India's Freight Corridors To Boost Logistics Sector

(MENAFN- Khaleej Times) Question: My firm in the Gulf is importing heavy machinery manufactured in Uttar Pradesh. However the time involved is considerably high as it has first to be transported by rail to the JNPT port in Mumbai before the consignment is shipped to the Gulf. Is there likely to be any improvement in the logistics in future?

ANSWER: The logistical landscape in India is changing dramatically with the commencement of the eastern Dedicated Freight Corridor (DFC) which has become operational. The western DFC connecting North Indian states with Mumbai should be commissioned next year. This would ensure that 480 heavy-haul freight trains will operate every day connecting the industrial centres of North India to the container terminal of JNPT in Mumbai. The World Bank has taken cognisance of this development and in its recent report has stated that the DFCs will help India to reduce the high logistics costs which is currently around 15 per cent of the GDP to 8 per cent of GDP, which will be in line with global standards. The time taken for exporting goods will reduce substantially. This will also have an impact on road transport because each freight train on the DFC, which is one kilometre in length, will carry cargo equivalent to 72 trucks. Hence, the number of transport vehicles on the highways of India will decrease once the DFCs are fully operational. It will help India to reduce fossil fuel consumption and reduce the carbon footprint as trains are electrified.

Question: My son who got married recently has taken personal loans for setting up his home. While he has got a job recently, I am worried that the cost of repaying the loans will go up substantially and he may not be able to repay on time. Are my fears misplaced?

ANSWER: The Reserve Bank of India has increased the risk weightage for unsecured personal loans. The reason is that the central bank is worried about the unbridled growth in unsecured loans as almost 80 per cent of consumer durable purchases during the current festive season was through consumer finance schemes which were spiced up with attractive EMI offers. Most of these loans are bereft of adequate security cover. Therefore, last month the RBI increased the risk weight on personal loans and credit card outstandings in order to slow down the growth in these segments. This has been done by directing banks and non-banking finance companies to hold 45 per cent of their capital in respect of consumer loans. This capital adequacy requirement may result in the cost of loans going up, though it will not happen immediately. In order to keep the Indian banking system safe and secure, the growth in personal loans is being slowed down with an increased emphasis on risk management to support asset quality. However, the new regulations of the RBI will not apply to home loans, loans to medium, small and micro enterprises for carrying on business, and loans given against the security of gold.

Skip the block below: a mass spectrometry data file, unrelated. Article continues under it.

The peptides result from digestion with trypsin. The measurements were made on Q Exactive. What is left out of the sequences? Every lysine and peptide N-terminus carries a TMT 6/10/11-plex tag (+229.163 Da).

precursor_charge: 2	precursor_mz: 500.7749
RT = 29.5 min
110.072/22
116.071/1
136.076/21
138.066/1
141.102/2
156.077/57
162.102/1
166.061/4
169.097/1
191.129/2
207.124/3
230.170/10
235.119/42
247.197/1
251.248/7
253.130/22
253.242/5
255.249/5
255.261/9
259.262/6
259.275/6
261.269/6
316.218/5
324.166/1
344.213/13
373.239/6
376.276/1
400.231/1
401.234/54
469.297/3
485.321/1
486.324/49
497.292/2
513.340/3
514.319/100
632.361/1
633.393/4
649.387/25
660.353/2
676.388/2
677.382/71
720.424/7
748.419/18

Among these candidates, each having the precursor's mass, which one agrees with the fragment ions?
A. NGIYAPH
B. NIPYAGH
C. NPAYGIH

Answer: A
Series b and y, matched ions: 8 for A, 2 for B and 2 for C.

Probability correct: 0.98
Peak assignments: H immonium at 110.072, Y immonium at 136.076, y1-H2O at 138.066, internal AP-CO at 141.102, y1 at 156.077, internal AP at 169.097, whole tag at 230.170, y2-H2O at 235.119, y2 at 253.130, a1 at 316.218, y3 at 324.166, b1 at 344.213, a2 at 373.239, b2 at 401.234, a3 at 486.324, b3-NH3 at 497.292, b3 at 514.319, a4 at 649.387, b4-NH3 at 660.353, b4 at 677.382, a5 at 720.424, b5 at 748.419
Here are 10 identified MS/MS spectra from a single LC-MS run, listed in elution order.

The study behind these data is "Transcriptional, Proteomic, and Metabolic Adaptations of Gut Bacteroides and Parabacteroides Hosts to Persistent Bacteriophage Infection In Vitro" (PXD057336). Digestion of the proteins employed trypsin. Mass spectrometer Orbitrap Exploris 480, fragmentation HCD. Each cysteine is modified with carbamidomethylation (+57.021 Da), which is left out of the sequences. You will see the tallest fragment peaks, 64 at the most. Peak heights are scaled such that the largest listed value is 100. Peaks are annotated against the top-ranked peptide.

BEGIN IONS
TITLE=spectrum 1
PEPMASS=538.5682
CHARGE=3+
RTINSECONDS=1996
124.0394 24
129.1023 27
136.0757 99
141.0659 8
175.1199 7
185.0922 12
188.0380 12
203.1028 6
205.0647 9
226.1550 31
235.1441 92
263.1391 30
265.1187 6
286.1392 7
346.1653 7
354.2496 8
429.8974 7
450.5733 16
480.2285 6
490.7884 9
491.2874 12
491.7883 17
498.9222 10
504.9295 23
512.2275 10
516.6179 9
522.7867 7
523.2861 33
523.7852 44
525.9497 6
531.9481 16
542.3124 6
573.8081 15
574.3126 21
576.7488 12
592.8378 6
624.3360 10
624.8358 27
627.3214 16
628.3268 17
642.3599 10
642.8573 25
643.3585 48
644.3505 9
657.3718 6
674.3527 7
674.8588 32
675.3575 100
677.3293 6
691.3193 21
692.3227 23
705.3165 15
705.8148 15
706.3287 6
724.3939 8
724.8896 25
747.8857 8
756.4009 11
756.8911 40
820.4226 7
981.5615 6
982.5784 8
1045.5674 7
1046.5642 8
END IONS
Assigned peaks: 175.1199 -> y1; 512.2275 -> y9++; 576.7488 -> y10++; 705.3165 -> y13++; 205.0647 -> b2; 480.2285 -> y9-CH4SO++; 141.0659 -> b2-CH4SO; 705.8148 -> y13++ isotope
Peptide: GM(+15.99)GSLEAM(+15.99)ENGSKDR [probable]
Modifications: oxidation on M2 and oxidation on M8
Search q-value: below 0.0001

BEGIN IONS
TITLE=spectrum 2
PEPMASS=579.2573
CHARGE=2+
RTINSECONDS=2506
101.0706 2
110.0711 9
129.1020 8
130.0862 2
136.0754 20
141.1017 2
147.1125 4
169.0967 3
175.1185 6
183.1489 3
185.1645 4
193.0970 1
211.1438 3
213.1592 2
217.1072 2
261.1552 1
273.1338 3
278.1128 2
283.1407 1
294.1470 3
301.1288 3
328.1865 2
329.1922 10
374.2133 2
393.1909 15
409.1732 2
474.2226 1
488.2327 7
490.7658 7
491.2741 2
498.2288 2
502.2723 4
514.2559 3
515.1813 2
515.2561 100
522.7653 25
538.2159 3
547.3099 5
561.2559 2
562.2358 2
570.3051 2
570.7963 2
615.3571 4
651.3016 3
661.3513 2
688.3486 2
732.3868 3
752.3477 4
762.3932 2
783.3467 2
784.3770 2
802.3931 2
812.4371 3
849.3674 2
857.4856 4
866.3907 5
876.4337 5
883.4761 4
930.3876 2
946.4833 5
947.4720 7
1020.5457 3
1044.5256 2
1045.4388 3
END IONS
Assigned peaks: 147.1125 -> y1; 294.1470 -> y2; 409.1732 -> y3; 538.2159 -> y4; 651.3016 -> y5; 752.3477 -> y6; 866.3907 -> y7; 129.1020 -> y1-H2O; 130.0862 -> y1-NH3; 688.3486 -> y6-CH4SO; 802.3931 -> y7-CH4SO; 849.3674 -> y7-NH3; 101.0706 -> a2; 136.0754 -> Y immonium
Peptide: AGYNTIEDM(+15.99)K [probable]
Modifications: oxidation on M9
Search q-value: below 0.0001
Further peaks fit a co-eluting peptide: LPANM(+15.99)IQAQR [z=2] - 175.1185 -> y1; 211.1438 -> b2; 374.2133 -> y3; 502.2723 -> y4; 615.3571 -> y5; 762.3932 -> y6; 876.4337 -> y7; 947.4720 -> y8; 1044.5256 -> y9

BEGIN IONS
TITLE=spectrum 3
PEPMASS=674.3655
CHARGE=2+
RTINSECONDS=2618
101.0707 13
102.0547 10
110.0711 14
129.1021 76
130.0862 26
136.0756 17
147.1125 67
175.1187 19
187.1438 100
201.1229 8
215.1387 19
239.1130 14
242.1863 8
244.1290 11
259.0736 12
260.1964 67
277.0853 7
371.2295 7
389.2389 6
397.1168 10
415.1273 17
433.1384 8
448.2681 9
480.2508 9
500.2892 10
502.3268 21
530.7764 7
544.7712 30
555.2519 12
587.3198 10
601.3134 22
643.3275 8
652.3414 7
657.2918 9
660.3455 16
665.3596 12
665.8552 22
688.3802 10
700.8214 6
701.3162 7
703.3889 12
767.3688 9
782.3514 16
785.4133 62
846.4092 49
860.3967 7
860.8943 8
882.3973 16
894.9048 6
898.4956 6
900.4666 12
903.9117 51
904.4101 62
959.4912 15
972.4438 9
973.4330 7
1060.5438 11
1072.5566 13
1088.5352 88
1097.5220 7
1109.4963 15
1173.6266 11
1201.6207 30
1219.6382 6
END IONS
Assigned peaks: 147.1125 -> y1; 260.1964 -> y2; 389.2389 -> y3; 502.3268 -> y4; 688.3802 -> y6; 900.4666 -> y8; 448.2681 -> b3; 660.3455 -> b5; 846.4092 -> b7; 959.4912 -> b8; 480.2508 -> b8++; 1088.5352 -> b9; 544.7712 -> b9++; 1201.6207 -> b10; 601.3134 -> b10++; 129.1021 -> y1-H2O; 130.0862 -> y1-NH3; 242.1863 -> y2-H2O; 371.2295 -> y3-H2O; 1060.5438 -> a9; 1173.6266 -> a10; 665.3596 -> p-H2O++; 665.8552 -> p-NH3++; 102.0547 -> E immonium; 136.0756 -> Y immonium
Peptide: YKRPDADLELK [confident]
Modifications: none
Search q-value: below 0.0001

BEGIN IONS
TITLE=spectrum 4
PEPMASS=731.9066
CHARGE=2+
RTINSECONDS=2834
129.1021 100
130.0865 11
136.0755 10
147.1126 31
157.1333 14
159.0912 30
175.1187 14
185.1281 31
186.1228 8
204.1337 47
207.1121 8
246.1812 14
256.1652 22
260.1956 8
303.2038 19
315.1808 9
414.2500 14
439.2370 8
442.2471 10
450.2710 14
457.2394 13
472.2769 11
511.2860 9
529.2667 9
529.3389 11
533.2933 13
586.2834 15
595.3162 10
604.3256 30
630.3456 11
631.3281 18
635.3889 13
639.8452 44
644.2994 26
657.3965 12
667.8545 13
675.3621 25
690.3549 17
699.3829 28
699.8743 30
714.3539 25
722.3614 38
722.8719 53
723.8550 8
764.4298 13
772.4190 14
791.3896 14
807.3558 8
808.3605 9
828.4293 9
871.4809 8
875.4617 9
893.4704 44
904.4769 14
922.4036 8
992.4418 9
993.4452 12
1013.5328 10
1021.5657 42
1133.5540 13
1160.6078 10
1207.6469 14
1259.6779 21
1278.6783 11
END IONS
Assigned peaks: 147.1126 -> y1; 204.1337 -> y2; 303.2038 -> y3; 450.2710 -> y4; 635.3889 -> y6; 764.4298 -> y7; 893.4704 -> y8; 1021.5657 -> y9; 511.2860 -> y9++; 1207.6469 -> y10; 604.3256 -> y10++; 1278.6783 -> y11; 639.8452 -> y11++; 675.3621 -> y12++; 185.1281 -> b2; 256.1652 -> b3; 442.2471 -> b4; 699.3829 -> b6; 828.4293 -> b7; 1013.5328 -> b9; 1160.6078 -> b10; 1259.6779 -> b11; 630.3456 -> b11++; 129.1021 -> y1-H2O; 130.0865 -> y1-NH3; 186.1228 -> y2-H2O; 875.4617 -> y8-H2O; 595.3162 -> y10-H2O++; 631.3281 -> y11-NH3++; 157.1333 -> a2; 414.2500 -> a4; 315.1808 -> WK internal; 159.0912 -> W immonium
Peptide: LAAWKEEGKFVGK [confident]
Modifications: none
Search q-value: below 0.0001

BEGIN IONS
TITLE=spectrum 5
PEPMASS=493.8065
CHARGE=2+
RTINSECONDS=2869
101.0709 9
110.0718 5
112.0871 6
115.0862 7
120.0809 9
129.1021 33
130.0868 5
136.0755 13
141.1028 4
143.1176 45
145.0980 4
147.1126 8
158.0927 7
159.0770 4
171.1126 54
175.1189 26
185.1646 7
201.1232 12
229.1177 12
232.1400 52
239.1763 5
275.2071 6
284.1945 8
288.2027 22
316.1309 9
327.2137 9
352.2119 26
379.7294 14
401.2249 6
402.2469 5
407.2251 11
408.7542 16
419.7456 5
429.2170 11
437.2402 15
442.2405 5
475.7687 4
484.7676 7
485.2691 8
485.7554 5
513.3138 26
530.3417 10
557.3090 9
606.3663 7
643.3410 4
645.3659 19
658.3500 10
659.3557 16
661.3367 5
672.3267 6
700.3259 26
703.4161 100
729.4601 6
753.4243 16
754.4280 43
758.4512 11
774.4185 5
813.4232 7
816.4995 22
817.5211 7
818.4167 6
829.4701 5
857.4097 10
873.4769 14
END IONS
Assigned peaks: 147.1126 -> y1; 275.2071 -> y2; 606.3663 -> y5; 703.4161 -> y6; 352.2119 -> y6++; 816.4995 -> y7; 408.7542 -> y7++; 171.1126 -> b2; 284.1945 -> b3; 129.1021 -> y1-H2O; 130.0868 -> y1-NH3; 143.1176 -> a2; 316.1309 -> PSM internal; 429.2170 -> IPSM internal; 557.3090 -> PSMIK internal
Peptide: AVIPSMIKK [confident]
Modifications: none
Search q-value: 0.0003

H. P. Ranina is a practising lawyer, specialising in tax and exchange management laws of India.

Question: Many advertisements are received through the digital media both by non-resident Indians as well as resident Indians. Some of these are misleading and giving false contents. Is it legal for Indian companies to give such advertisements?

ANSWER: The advertising industry in India has a self regulatory body known as Advertising Standards Council of India (ASCI). They have received more than 3,500 complaints over the six-month period ended on September 30, 2023 in respect of misleading advertisements which are found by consumers to be offensive and objectionable. One-fifth of the advertisements were from the healthcare sector where the products advertised claimed to provide remedies which were unrealistic. These advertisements directly violate the Drug & Magic Remedies Act, 1954. Based on complaints received, ASCI has taken action to ensure that these advertisements are withdrawn immediately and complaints have been filed with the Ministry of Health. Other areas where such advertisements have been issued are in the field of personal care and education. Hence, consumers have been advised that they should not be guided by misleading advertisements and exercise caution before buying such products.

H. P. Ranina is a practising lawyer, specialising in tax and exchange management laws of India.


Khaleej Times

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